When one thinks of earthquakes, what comes to mind is usually the vast fault line straddled lands of southern California or the great subduction zones off the coasts of Chile and Japan. Surely, it isn’t the cattle fields of Texas or the rolling plains of Ohio and Oklahoma. Natural disasters in the central and southern United States typically blow in with the winds in the form of deadly tornadoes and storms. Yet, thanks to the insatiable rush to tap every last drop of oil and gas from the depths of the earth’s crust, earthquakes are fast becoming the new norm in “fly-over country”.
Fracking involves shooting a mix of sand, water and chemicals deep underground to force natural gas and oil to the surface. The practice is employed in geological areas where typical extraction methods can’t be utilized. Depending on the size of the operations, fracking produces millions of gallons of water waste, which ends up being stored undergound in so-called injection wells. In 2012 fracking in the U.S. produced nearly 280 billion gallons of this chemically-laden fluid and the EPA reports there are over 155,000 oil and gas wastewater wells active nationwide. Geologists have long associated these deep wells with earthquakes.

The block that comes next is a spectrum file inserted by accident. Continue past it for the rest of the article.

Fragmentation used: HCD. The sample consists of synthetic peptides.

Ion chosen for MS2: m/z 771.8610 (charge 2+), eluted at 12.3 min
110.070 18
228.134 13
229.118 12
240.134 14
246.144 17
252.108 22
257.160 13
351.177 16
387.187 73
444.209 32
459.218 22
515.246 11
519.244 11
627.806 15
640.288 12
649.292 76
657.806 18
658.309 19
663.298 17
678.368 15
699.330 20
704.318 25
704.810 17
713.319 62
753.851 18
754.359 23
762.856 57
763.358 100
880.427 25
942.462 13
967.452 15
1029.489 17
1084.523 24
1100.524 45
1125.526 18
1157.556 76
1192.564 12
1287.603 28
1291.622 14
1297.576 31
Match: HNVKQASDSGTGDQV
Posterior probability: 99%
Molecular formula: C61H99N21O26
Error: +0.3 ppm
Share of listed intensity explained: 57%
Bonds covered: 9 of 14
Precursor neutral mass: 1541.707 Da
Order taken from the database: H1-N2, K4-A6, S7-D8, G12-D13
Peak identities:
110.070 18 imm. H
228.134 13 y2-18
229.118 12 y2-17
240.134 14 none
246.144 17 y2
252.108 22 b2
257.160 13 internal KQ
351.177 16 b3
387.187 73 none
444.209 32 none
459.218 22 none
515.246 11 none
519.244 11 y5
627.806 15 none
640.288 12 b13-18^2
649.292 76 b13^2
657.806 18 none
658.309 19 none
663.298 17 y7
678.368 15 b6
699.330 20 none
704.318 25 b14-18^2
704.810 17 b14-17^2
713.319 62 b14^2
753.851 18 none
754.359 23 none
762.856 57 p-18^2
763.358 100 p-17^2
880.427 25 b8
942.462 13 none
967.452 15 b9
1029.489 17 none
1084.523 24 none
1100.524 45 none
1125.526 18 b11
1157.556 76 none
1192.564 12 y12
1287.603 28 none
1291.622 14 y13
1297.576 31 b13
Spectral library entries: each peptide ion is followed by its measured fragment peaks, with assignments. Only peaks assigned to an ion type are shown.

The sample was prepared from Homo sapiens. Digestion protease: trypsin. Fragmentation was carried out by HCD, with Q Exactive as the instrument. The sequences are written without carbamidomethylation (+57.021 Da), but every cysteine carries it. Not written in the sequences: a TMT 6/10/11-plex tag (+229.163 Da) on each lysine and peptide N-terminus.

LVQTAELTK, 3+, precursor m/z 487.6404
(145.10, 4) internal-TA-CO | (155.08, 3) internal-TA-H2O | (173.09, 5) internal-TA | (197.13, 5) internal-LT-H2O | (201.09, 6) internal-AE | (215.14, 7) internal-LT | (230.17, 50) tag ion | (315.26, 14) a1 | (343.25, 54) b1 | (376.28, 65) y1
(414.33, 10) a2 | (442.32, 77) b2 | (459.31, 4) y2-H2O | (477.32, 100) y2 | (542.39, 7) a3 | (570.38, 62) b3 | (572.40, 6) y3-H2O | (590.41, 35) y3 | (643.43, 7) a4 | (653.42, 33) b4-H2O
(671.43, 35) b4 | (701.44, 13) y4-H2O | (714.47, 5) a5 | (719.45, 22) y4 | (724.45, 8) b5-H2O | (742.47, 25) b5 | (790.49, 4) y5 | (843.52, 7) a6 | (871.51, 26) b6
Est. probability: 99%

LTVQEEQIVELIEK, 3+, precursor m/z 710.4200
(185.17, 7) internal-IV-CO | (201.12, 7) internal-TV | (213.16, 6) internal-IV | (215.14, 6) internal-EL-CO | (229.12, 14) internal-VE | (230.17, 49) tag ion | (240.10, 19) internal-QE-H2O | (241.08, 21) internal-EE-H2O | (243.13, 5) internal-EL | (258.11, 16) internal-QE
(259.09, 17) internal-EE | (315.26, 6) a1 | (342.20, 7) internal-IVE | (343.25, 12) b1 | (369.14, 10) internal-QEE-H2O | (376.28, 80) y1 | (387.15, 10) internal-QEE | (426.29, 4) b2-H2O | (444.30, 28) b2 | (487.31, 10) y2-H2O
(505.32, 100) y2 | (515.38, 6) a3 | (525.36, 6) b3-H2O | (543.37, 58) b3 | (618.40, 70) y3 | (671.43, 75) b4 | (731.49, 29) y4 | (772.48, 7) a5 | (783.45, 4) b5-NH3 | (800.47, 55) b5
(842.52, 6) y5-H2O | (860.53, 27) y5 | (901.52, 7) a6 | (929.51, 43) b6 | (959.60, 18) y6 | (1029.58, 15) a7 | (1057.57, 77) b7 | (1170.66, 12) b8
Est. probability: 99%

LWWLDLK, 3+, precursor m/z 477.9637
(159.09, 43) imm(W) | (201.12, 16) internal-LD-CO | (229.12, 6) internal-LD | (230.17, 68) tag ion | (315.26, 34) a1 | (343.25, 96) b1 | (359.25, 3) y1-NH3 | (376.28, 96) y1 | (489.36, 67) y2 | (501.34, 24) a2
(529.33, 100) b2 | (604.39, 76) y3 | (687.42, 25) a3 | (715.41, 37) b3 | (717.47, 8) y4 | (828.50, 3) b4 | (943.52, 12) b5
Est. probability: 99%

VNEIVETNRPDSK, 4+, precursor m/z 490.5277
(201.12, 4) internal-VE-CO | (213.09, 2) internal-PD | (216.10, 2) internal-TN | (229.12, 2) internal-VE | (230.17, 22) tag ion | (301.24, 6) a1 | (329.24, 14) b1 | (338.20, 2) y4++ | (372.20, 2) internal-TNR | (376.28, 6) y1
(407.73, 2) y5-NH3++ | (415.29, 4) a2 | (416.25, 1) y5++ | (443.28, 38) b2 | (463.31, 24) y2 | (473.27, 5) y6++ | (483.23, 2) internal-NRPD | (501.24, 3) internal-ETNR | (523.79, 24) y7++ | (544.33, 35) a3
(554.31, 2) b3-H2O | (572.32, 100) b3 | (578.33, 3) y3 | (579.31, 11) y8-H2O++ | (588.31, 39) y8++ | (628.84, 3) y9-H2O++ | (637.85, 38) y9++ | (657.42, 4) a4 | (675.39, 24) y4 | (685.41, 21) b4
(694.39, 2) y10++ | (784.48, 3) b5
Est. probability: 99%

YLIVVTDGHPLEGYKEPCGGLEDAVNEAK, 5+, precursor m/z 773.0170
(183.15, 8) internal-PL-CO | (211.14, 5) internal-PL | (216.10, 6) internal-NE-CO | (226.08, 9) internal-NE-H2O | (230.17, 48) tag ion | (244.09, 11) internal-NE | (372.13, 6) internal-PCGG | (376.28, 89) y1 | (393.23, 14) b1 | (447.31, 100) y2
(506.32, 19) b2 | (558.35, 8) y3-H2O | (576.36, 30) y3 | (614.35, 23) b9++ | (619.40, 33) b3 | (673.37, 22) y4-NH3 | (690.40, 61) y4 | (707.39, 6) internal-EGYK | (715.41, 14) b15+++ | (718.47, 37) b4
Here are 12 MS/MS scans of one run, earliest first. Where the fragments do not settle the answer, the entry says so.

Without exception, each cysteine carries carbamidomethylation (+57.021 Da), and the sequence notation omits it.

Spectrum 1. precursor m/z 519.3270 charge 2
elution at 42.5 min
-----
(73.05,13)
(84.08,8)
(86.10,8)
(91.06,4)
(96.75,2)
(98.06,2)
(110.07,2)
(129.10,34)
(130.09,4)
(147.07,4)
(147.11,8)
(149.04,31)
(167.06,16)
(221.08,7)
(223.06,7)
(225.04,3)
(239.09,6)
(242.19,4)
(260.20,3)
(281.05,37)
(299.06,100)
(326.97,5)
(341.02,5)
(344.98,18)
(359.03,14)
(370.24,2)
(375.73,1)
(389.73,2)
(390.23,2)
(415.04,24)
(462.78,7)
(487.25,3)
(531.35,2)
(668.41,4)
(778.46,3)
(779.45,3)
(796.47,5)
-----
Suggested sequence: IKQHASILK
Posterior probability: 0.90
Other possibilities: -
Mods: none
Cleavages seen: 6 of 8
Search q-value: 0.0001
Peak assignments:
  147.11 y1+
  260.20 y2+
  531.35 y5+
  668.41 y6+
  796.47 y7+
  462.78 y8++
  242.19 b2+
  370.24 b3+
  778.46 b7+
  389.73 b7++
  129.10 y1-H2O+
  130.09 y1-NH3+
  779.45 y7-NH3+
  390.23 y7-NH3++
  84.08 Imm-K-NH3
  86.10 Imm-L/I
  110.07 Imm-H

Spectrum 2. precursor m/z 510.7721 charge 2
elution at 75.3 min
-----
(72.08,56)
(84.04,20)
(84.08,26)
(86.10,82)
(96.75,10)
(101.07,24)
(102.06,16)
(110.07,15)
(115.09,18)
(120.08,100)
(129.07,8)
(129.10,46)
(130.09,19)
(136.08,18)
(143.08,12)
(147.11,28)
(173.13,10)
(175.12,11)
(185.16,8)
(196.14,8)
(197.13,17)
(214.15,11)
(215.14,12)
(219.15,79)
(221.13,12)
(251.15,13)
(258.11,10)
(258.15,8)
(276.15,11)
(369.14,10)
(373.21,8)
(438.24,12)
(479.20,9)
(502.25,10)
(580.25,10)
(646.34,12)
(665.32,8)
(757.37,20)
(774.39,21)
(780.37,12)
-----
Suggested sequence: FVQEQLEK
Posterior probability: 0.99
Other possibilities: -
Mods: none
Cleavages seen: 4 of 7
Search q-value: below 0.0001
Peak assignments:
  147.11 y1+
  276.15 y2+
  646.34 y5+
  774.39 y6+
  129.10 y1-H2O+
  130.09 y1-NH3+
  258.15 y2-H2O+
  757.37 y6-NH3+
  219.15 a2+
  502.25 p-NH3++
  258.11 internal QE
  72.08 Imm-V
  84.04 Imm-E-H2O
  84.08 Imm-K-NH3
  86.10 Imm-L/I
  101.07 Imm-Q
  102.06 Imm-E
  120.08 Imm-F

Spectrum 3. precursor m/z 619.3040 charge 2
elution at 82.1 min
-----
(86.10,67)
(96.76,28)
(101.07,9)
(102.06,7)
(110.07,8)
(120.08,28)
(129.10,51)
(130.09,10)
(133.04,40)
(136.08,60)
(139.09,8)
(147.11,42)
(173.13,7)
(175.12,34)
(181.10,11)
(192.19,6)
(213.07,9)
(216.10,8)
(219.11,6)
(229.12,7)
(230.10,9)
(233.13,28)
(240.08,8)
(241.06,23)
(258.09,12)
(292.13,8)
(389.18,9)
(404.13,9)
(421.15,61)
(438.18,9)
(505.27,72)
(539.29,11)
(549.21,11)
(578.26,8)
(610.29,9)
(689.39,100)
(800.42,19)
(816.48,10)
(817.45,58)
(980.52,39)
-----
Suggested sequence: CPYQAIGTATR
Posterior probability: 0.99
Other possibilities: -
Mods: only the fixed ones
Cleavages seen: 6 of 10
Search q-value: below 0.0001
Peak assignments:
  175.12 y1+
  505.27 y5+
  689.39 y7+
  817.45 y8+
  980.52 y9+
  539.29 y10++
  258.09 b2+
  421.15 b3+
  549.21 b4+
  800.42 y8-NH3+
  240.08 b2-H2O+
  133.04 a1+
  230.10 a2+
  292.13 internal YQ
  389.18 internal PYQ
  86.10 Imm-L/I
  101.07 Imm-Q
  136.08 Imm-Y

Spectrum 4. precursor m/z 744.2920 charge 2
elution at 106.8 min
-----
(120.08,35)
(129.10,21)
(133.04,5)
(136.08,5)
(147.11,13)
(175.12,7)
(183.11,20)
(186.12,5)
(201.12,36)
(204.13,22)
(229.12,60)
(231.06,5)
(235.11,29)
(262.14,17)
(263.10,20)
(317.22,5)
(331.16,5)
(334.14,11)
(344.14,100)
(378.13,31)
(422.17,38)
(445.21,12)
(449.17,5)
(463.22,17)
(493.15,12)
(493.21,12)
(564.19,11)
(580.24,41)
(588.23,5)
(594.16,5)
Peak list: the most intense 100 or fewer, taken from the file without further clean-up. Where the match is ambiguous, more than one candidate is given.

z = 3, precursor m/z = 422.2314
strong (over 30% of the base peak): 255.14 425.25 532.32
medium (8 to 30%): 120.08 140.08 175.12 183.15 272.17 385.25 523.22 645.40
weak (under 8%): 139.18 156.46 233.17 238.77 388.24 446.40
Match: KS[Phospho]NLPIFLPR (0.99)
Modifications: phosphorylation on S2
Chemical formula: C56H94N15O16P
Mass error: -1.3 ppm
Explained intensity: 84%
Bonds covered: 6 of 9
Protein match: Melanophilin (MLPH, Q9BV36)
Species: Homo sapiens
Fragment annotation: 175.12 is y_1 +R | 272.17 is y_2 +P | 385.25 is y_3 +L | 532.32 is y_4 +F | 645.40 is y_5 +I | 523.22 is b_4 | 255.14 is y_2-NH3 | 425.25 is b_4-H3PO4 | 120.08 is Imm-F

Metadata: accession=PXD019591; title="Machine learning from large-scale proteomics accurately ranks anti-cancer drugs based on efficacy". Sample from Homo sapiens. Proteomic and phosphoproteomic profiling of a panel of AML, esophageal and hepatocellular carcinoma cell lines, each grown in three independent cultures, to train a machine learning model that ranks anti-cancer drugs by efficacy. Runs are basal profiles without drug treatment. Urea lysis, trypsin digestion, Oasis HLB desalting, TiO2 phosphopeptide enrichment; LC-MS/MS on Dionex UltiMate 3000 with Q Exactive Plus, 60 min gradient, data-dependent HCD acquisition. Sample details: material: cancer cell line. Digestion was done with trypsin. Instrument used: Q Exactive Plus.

Back in the 1960s the U.S. military injected chemical waste northeast of Denver, Colorado at the Rocky Mountain Arsenal station. From March of 1962 to September 1963 an average of 21 million liters were injected 3,600 meters below the earth’s surface monthly. While injections ceased for nearly a year, the military again resumed the practice in April 1965 through February 1966, only to be halted once earthquakes were reported at local seismic stations. After observing this earthquake activity before, during and after the injection of chemical water waste, researchers were convinced the pressurized injection had caused numerous tremors that would have otherwise not occurred.